Walker’s speech, and the comments of some of the panelists who spoke after him, were met with strong disagreement and at times derision by labor officials and union-aligned representatives who sat at the back of the room. A small group laughed out loud several times during remarks by Diana Furchtgott-Roth, an analyst at the Hudson Institute.

“The biggest fallacy here is the discussion about comparing what a private sector employee gets to a public sector. And if where we want to go from a policy perspective is to go down and bring everybody’s boat down, so that they’re retiring on nothing, I mean that’s an interesting conversation to have. What do you do with those people?” said Cathie G. Eitelberg, senior vice president at the Segal Company, which advises public employee pension fund directors.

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  • loudog

    Our country is morally and financially bankrupt and Republicans offer only the same policies that got us here in the first place.

    From Reagans Director of OMB – “Republicans used to believe that prosperity depended upon the regular balancing of accounts — in government, in international trade, on the ledgers of central banks and in the financial affairs of private households and businesses, too. But the new catechism, as practiced by Republican policymakers for decades now, has amounted to little more than money printing and deficit finance — vulgar Keynesianism robed in the ideological vestments of the prosperous classes.
    IF there were such a thing as Chapter 11 for politicians, the Republican push to extend the unaffordable Bush tax cuts would amount to a bankruptcy filing. ”

    http://www.nytimes.com/2010/08/01/opinion/01stockman.html?pagewanted=2&_r=1

    • clw

      LD, your post is so utterly laughable.

      You address NOTHING in the article, but skip DIRECTLY to “Republicans offer… Republicans used to… Republican policymakers… Republican push…”.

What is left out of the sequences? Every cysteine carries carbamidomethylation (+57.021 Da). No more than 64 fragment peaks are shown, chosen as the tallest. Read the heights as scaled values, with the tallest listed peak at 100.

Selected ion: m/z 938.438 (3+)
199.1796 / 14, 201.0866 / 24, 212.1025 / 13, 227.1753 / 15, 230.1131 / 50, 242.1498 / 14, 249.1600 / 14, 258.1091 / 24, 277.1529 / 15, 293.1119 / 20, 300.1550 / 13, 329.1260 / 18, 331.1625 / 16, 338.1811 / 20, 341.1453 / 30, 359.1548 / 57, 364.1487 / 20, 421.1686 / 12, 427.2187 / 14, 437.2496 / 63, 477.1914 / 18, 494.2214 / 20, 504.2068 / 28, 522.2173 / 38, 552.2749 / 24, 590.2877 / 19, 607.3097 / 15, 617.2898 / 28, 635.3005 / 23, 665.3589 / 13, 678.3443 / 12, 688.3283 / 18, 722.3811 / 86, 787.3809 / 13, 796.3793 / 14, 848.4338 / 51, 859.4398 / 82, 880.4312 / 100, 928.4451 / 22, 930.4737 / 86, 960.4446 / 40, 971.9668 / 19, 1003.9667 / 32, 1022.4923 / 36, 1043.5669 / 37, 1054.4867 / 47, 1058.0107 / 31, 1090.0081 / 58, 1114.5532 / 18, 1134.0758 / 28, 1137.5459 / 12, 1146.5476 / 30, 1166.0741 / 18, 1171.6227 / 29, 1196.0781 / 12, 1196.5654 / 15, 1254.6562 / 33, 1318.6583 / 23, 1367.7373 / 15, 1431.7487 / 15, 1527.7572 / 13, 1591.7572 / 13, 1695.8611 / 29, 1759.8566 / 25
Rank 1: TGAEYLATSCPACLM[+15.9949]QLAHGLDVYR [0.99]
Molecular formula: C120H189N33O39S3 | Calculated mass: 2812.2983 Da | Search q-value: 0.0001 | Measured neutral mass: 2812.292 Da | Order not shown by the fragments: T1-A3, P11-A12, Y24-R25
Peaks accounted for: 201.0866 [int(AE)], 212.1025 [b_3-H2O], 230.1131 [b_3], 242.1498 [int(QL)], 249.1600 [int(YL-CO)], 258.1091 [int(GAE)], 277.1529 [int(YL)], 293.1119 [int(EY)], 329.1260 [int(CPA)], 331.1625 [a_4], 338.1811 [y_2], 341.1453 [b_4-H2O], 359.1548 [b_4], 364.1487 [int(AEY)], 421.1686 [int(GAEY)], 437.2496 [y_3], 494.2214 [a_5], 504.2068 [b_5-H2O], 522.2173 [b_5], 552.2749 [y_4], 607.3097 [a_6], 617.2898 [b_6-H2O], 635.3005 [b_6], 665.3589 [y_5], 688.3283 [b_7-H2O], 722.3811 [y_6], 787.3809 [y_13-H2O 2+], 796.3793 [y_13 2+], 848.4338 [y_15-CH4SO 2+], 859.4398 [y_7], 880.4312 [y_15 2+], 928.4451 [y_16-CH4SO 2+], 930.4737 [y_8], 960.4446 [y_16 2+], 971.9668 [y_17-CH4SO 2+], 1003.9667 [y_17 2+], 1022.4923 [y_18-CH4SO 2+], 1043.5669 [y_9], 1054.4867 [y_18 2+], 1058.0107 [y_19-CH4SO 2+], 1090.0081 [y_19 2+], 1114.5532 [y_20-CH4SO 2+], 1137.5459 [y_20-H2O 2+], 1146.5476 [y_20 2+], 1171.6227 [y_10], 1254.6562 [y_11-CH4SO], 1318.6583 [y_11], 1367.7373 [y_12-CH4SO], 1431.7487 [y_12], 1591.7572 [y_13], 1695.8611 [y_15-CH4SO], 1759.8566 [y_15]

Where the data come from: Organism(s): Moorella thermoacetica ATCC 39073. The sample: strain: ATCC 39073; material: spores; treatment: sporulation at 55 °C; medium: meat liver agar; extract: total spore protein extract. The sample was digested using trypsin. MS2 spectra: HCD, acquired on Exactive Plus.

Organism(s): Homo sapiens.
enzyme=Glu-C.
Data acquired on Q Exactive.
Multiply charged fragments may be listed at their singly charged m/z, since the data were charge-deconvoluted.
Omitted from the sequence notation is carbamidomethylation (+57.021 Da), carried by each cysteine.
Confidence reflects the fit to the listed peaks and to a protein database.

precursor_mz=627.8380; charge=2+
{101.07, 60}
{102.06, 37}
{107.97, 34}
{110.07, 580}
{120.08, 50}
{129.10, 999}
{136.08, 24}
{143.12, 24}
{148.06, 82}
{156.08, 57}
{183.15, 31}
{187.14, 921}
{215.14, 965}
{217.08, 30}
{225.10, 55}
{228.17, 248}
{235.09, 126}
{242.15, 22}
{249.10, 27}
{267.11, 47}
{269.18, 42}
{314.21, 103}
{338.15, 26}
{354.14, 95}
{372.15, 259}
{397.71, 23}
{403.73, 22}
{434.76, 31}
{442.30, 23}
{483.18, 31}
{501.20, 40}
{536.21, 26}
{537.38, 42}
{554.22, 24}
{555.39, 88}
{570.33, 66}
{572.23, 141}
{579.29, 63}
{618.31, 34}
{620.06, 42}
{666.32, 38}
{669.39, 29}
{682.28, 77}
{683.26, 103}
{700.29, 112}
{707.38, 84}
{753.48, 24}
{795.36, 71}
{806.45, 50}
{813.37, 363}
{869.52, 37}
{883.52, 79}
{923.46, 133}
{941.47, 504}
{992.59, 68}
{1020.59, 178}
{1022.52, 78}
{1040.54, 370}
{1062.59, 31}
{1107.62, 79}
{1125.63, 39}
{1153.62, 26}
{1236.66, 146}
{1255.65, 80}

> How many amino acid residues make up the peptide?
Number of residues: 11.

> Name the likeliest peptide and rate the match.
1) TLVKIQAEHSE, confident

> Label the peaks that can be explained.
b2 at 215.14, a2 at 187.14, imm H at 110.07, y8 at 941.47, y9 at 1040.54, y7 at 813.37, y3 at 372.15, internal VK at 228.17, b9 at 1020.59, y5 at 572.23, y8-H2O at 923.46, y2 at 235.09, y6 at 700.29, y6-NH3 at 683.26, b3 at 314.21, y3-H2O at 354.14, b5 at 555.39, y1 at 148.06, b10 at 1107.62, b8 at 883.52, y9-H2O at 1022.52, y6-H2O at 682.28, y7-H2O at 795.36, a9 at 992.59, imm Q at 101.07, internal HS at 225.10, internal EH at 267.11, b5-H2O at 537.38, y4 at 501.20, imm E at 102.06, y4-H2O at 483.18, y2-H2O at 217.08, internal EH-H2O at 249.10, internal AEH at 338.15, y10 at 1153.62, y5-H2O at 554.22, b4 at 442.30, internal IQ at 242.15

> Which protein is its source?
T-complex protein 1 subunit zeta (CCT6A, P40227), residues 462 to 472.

How TYPICAL of the left to IGNORE the article, comments, and facts at hand and go right to Republican-bashing induced by the same old Bush derangement syndrome!

      You’d THINK the left would TRY to make some coherent arguments about the article since no one buys your same old Right-bashing diatribe. It’s obvious that you really do “got nothin’”.

      • loudog

        Funny that a quote by an ex-Reagan official is called BDS. Hilarious even!

    • barryaz

      Funny, the majority in Congress has been the Democrats since 2006. What happened there?

      • loudog

        Maybe you’ve heard of the housing bubble and financial industry meltdown. For more info see Gramm Leach Bliley Act and CFMA.

  • clw

    …even if you buy the argument that the huge public sector retirement packages are disputed; “However, Urbanek said, Codell’s salary when he retired in 2009 was $221,000, and his annual pension is $163,000, not $602,000 as was listed on Lauzen’s chart”… the pay and pension are 4-6 times what the average American gets. It’s un-merited, excessive, undeserved, and unsustainable. Once again, a shining example of liberals being very generous with other peoples’ money. The end result has NO chance of anything but complete collapse of the status quo. The American people are NOT going to stand for it, and those who are on the receiving end of these packages, and those who continue to endorse them, are in the crosshairs.

  • lht